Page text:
A highly informative though rarely analytical take on one of America’s most thriving cultural communities. See Jonathan...




One woman's quest to discover the heart of Harlem.

In her debut, Rhodes-Pitts alternates between the personal and the scholarly in an attempt to define the importance of the place, both for African-Americans and the country at large. It is a complicated tale with a “loathsome history of neglect and destruction stretching back to the beginning of black settlement in Harlem and its corollary, white flight.” Yet Harlem is more than a neighborhood with racial roots, which the author proves by focusing primarily on its cultural contributions. Rhodes-Pitts relies heavily on Harlem's famed writers to tell its history, yet the words of Langston Hughes, Ralph Ellison, James Baldwin, Toni Morrison and Nella Larsen do little more than create a shoddy patchwork of familiar terrain. The author also explores Harlem through visuals—descriptions of statues, advertisements, signage, even funeral portraiture—yet photographs are her staple, particularly the work of James VanDerZee, whose photos depict “provided an antidote to the destitute, shell-shocked image then attached to the neighborhood, forming a new iconography of its best days.” For Rhodes-Pitts, these photos served as portals to an earlier time, escorting “the viewer halfway into the interior life of Harlem.” Unfortunately, readers may never feel connected to the other half. The author’s most successful attempts at a complete view of Harlem are the personal stories from the people themselves, yet even this strategy is employed with varying success. The book's primary shortfall is the author's genre-indecisiveness. Part memoir, part scholarly prose, the result is a peculiar hybrid incapable of fully capitalizing on the merits of either genre. Further, the author's overreliance on quotations leaves little room for her own insights and expertise on the subject.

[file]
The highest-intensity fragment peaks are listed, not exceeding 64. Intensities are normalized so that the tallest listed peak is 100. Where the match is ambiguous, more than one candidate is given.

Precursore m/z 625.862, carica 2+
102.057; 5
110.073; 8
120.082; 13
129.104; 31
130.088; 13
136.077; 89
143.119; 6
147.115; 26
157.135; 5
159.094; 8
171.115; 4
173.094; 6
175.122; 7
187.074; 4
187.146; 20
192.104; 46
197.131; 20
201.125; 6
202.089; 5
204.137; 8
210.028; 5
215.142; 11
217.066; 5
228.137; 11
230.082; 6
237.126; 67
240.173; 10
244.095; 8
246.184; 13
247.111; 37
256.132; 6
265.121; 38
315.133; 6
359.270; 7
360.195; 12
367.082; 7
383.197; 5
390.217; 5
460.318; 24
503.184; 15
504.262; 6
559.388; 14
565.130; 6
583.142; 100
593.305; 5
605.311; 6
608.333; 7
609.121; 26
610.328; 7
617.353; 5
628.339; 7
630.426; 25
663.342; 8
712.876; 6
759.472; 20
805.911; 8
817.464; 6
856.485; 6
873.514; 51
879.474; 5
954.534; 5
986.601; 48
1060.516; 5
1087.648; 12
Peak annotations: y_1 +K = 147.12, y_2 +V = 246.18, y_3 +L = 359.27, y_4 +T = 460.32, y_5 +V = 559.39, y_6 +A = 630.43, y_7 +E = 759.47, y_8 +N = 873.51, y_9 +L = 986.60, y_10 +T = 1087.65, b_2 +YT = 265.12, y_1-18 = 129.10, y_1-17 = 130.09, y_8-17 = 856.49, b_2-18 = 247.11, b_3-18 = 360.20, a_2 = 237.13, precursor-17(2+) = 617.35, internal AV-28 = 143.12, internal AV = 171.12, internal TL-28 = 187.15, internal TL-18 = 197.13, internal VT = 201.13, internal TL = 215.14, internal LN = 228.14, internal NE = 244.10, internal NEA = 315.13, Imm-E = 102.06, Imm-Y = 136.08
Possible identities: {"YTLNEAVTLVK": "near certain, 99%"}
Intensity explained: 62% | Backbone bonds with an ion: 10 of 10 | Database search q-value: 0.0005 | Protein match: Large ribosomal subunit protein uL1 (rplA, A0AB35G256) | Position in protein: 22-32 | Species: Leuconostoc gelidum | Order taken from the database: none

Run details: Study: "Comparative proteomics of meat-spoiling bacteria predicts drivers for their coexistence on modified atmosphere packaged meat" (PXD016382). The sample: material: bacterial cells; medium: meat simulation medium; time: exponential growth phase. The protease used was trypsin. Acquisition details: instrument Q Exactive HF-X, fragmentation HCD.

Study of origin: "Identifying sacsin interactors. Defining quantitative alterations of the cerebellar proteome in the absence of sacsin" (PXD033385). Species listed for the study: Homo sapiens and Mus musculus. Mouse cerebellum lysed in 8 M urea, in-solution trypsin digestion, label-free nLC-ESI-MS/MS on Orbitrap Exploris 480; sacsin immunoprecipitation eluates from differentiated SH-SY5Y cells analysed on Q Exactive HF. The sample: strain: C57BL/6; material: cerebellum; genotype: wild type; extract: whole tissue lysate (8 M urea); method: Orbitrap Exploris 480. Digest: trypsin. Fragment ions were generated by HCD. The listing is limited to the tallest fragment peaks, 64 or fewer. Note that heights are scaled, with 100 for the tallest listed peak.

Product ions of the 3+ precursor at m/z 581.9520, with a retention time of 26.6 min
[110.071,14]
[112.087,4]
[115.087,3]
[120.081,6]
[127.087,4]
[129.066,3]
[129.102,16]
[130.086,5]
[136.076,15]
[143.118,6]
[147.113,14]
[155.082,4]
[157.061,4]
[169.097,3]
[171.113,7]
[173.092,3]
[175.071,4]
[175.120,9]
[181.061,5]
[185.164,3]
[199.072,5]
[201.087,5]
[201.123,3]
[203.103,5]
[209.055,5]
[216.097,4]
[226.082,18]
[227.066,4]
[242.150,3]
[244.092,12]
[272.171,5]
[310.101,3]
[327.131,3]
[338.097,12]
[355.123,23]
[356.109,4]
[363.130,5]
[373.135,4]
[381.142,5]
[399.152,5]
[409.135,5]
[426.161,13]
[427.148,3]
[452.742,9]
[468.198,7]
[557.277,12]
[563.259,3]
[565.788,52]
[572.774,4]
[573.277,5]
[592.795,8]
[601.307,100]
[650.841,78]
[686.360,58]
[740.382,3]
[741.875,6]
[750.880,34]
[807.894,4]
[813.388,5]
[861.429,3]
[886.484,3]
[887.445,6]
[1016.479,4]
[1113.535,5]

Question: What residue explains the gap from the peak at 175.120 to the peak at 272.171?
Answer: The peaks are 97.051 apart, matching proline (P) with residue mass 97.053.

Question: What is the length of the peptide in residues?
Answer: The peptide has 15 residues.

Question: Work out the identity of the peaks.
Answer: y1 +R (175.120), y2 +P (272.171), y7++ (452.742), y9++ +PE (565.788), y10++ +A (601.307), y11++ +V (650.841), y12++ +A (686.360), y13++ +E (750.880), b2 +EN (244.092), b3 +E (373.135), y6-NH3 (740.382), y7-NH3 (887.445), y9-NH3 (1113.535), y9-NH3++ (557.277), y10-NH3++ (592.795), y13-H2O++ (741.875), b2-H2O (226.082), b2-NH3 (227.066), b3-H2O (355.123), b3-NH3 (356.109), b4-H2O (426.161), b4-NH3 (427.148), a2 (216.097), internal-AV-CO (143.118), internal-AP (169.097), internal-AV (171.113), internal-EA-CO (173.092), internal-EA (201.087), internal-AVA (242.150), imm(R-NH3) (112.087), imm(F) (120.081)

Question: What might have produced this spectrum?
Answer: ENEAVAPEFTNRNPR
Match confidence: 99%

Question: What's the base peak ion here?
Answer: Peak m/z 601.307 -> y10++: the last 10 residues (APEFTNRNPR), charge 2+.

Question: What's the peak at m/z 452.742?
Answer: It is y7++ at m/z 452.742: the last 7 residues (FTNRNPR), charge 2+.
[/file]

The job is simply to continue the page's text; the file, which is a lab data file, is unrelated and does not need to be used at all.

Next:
A highly informative though rarely analytical take on one of America’s most thriving cultural communities. See Jonathan Gill’s upcoming Harlem (2011) for more comprehensive coverage.

Pub Date: Jan. 26, 2011

ISBN: 978-0-316-01723-7

Page Count: 288

Publisher: Little, Brown

Review Posted Online: Sept. 30, 2010

Kirkus Reviews Issue: Oct. 15, 2010

Did you like this book?

No Comments Yet

Not an easy read but an essential one.

Our Verdict

  • Our Verdict
  • GET IT

  • Kirkus Reviews'
    Best Books Of 2019

  • New York Times Bestseller

  • IndieBound Bestseller


Title notwithstanding, this latest from the National Book Award–winning author is no guidebook to getting woke.